Dennis: Hey, trust me. We’ve been doing these things since 1976. We know how to do an event that’s fun, that’s entertaining, and that will transform your life and take a good marriage—even a great marriage—and help it improve and strengthen it. For an engaged couple, I’m telling you what—if you’re looking for a deal, the offer that we’re about to make to you this week only is the deal to give as a wedding gift to a couple who are about to get married.
Bob: Well, the offer we make all of the time is, “If you come and for any reason want your registration fee refunded, we’ll give it back to you.” It’s an unconditional money-back guarantee; so you can’t lose. This week, your registration fee is cut in half. If you sign up to come to a Weekend to Remember and identify yourself as a listener to FamilyLife Today, your spouse comes free; or your fiancé comes for free; or just somebody you met out on the street and you want to bring them in, they’ll come for free. (Laughter)
It’s a buy one, get one free kind of situation; and it’s this week only. Here’s how you have to do it. If you want to take advantage of it, you should go online at FamilyLifeToday.com because all of the information is there. Click the link that says, “Weekend to Remember”. You’ll find when it’s going to be in a city near where you live and what weekend—so you can look at dates, and locations, and all of that.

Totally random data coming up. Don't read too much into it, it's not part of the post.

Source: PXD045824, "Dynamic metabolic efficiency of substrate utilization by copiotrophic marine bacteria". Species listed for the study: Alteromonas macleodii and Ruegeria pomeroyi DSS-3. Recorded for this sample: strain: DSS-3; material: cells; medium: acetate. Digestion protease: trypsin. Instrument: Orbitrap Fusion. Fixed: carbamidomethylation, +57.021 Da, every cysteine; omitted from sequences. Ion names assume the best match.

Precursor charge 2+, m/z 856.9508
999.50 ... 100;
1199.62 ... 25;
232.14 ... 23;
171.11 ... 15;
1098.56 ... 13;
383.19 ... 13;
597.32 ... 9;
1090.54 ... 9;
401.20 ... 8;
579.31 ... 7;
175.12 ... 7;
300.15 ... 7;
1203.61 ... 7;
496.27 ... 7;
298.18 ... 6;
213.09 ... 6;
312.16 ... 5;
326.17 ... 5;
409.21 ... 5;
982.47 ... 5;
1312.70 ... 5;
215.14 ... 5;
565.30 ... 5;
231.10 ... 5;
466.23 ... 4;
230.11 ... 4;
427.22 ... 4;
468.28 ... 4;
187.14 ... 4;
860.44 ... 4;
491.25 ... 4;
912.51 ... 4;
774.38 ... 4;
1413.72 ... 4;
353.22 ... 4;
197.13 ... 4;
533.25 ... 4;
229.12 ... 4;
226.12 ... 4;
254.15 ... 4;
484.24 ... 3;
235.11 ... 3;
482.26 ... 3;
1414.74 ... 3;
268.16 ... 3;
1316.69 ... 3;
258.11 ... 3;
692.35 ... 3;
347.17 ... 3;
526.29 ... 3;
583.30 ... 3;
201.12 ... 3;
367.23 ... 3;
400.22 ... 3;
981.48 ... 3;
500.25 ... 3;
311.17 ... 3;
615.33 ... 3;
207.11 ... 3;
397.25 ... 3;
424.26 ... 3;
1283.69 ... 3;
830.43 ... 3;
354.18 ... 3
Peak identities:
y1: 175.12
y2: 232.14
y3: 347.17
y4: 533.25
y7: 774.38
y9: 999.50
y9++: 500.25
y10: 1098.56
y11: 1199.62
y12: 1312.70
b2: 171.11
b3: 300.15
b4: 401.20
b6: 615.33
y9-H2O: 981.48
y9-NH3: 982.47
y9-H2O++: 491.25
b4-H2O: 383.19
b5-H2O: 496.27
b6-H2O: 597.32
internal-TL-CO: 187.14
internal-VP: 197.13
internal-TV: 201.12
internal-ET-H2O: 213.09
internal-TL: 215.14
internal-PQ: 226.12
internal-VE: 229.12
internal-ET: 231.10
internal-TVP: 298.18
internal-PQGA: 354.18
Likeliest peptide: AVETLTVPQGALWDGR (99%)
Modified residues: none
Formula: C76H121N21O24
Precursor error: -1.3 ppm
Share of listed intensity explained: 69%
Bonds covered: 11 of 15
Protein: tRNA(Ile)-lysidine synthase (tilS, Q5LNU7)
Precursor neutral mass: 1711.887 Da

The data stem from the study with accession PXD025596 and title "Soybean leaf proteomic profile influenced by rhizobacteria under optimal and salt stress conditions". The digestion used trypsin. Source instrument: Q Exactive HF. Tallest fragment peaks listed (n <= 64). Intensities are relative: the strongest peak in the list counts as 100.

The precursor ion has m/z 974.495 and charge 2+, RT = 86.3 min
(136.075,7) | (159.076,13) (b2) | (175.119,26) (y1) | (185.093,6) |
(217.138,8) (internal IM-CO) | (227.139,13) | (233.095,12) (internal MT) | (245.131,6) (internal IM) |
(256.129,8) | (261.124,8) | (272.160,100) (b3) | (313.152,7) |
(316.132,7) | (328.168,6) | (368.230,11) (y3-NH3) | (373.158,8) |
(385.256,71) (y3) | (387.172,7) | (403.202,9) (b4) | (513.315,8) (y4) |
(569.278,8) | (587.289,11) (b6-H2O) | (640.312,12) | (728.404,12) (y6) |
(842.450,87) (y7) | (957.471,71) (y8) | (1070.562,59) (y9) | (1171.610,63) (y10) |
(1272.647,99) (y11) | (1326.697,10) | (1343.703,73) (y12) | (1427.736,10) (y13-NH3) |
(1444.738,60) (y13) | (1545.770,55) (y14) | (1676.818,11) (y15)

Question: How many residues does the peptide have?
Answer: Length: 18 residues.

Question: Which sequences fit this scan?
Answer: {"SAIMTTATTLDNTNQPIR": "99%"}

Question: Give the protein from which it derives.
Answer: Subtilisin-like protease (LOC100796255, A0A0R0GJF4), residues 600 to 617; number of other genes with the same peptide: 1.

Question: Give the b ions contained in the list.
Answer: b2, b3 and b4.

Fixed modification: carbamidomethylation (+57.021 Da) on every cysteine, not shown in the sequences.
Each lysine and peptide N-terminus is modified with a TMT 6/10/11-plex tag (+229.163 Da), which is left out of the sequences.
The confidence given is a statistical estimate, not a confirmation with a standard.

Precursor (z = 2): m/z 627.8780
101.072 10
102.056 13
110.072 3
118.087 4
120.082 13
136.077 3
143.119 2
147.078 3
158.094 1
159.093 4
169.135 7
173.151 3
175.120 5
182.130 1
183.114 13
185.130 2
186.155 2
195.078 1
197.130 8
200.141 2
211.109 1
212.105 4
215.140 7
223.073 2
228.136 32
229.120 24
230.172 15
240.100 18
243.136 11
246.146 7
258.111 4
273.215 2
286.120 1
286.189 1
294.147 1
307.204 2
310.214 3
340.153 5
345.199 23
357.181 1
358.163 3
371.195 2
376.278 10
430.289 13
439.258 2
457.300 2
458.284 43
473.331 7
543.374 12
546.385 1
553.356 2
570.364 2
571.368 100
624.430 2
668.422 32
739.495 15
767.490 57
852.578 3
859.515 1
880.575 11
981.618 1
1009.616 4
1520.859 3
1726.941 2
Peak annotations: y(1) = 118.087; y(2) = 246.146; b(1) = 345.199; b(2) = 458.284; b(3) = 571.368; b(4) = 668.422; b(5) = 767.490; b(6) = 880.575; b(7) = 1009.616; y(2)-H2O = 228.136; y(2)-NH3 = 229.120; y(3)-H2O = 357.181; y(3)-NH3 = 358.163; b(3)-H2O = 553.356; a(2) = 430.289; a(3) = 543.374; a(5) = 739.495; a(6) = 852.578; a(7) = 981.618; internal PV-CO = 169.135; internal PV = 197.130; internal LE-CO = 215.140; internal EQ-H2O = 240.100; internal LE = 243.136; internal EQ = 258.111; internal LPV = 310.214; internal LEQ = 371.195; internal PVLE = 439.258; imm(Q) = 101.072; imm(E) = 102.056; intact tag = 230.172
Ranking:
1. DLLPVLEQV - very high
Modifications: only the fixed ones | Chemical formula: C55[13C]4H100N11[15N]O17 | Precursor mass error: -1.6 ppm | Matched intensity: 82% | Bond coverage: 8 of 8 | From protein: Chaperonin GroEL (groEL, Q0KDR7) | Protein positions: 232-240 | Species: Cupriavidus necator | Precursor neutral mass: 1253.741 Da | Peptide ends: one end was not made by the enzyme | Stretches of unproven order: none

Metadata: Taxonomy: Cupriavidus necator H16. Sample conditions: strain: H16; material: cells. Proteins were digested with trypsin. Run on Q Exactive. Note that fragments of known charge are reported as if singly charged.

Once you’re ready, all you have to do is either register online—again, at FamilyLifeToday.com. You identify yourself as a FamilyLife Today listener by typing “BOB” in the promo code box. That way we’ll know. I had them use my name because it’s easier to spell than yours. “B-O-B”, and you can spell it backwards or forwards; or you call 1-800-FL-TODAY and just say, “I listen to FamilyLife Today. I heard about the special offer.” It’s this week only; it’s for FamilyLife Today listeners. Buy one registration and you get a second registration at no cost. Then, you’re all signed up and you’re ready to go to a Weekend to Remember marriage getaway.